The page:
Since 1966 Germany’s conservative Christian Social Union has been the majority party in its home-state of Bavaria, but on Sunday the long-run ended when voters disillusioned with its courting of the far-right flocked to the Green Party.
The Christian Social Union, or CSU, the Bavarian sister party of Angela Merkel’s Christian Democrat Union, or CDU, has dominated politics in Bavaria since the end of World War II. For only three years in the past seven decades has the CSU not been the majority party in Bavaria’s parliament.
Although its fall from political grace in Sunday’s state polls had been widely predicted, the scale of the massive losses it sustained will impact Merkel’s coalition government in Berlin, say analysts.
Preliminary results gave the CSU just 37.2 percent of the vote, down from 47.7 percent in 2013.
To add to Merkel’s woes her other coalition partner, the leftist Social Democrat Party, or SPD, was also dealt a massive blow Sunday. Its share of the vote in Bavaria was halved from 20.6 percent in 2013 to only 10 percent, the worst result for the party in the state since the 1930s, adding to a grim picture of SPD decline nationally.
The beneficiaries Sunday were former fringe parties with the pro-immigration, environmentalist Greens coming in second place with 17.5 percent, and the far-right, anti-immigration Alternative for Deutschland party, or AfD, taking 10.2 percent of the vote. That performance will give the AfD seats in the Bavarian parliament for the first time, a stunning result for a party that’s never before competed in a Bavarian state election.
Sunday’s election is adding to the picture of a fragmentation of German politics, testimony to the continued resonance of the 2015 refugee crisis and disputes over migration. It confirms the country’s once traditional parties are in decline and are seen by a swathe of the electorate as no longer representing them adequately.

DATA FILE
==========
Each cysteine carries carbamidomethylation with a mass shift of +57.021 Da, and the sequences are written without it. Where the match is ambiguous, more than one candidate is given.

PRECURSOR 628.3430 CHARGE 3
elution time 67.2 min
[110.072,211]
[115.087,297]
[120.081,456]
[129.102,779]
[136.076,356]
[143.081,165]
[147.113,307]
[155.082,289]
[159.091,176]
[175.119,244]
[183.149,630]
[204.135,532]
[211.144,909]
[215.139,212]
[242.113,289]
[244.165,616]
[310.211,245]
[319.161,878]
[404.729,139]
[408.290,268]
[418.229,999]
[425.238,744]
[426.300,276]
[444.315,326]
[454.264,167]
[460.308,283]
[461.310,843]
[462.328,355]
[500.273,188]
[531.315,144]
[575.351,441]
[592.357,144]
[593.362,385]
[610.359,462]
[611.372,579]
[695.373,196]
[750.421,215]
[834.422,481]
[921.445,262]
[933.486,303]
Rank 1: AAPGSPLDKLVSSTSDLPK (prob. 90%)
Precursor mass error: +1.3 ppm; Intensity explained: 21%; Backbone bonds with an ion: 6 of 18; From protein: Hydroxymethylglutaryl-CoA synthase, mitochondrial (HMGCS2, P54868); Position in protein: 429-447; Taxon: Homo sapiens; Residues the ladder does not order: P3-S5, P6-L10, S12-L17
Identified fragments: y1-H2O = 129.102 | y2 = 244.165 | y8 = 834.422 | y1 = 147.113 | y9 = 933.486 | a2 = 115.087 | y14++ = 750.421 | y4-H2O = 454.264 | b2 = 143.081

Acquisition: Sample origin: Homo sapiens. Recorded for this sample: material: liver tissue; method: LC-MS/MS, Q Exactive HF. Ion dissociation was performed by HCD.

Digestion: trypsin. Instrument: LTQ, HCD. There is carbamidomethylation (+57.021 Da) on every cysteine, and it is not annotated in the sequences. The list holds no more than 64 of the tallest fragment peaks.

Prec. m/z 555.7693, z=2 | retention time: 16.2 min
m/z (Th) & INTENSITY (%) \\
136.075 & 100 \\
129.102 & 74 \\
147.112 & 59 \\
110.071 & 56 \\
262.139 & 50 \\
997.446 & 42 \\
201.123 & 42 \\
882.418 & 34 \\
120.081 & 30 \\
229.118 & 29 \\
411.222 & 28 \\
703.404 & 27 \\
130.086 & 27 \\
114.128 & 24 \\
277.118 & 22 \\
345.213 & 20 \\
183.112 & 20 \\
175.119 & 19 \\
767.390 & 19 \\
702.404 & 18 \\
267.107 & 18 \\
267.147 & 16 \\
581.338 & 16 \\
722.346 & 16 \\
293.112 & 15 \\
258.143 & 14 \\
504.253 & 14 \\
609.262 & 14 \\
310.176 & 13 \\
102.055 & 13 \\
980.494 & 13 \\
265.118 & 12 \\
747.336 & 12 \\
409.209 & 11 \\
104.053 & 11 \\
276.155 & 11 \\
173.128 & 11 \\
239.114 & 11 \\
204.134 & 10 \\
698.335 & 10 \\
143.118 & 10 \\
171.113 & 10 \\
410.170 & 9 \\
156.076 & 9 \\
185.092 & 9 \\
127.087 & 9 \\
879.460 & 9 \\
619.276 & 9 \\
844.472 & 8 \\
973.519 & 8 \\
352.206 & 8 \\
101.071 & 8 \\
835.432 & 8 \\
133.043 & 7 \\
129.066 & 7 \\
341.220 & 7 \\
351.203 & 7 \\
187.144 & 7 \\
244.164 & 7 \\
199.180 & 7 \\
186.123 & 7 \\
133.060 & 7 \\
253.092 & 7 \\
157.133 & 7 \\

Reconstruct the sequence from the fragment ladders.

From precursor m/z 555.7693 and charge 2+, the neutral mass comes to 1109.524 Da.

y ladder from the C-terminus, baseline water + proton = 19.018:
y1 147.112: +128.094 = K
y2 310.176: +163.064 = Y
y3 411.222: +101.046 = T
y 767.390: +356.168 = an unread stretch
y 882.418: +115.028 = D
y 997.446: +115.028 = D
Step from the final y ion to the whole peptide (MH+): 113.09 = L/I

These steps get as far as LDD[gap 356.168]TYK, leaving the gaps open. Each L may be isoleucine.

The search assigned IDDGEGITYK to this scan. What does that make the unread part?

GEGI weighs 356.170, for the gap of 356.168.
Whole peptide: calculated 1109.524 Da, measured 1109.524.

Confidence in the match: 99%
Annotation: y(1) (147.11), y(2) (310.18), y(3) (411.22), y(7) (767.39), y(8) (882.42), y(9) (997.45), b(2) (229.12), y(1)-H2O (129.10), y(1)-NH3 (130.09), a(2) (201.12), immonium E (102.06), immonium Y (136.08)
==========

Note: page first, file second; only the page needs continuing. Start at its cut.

“Germany’s political fragmentation, which was shown strongly in the 2017 federal elections, is continuing at full speed,” according to Leopold Traugott of the Open Europe research group.
The problem for the traditional parties is how to halt the electoral fragmentation as center ground of German politics gives way. As Germany’s old political guard cracks, it is compounding Merkel’s immediate problem of keeping intact her shaky coalition government, formed in March after four months of testy negotiations.
The “Iron Lady” of German politics is increasingly beleaguered and even her most faithful supporters aren’t convinced she will be able to see out her full electoral term due to end in 2021.
Since her Christian Democrat party’s dismal performance in last year’s parliamentary elections she’s been beset by one crisis after another. Last month she lost her key parliamentary henchman, Volker Kauder, the head of Merkel’s Christian Democratic Union and the CSU in the German Bundestag. He was ousted by disgruntled coalition lawmakers
Merkel’s grand coalition has come close to collapse over migration issues and a scandal involving the country’s spy chief. Before the Bavarian polls infighting broke out over accusations the Christian Social Union was pandering to the far-right.
Sunday’s election is likely to have far-reaching consequences by prompting major reassessments by all the government parties about the viability of a coalition that’s doing none of them any electoral good.
Monday Social Democrat Party Vice Chairman Ralf Stegner tweeted, “There’s no reason to hang on to the grand coalition at any price.” He added that the Bavarian outcome showed the coalition’s “stability is dwindling.”
A third of SPD members were against joining Merkel’s coalition in the first place after last year’s federal elections. An exit poll in Bavaria indicated 76 percent of SPD voters say the party should quit the coalition.
Later this month, Merkel’s party will face another challenge with a regional election in the state of Hesse, where her party heads the government. Opinion polls there suggest the party could see its share of the vote reduced by a quarter.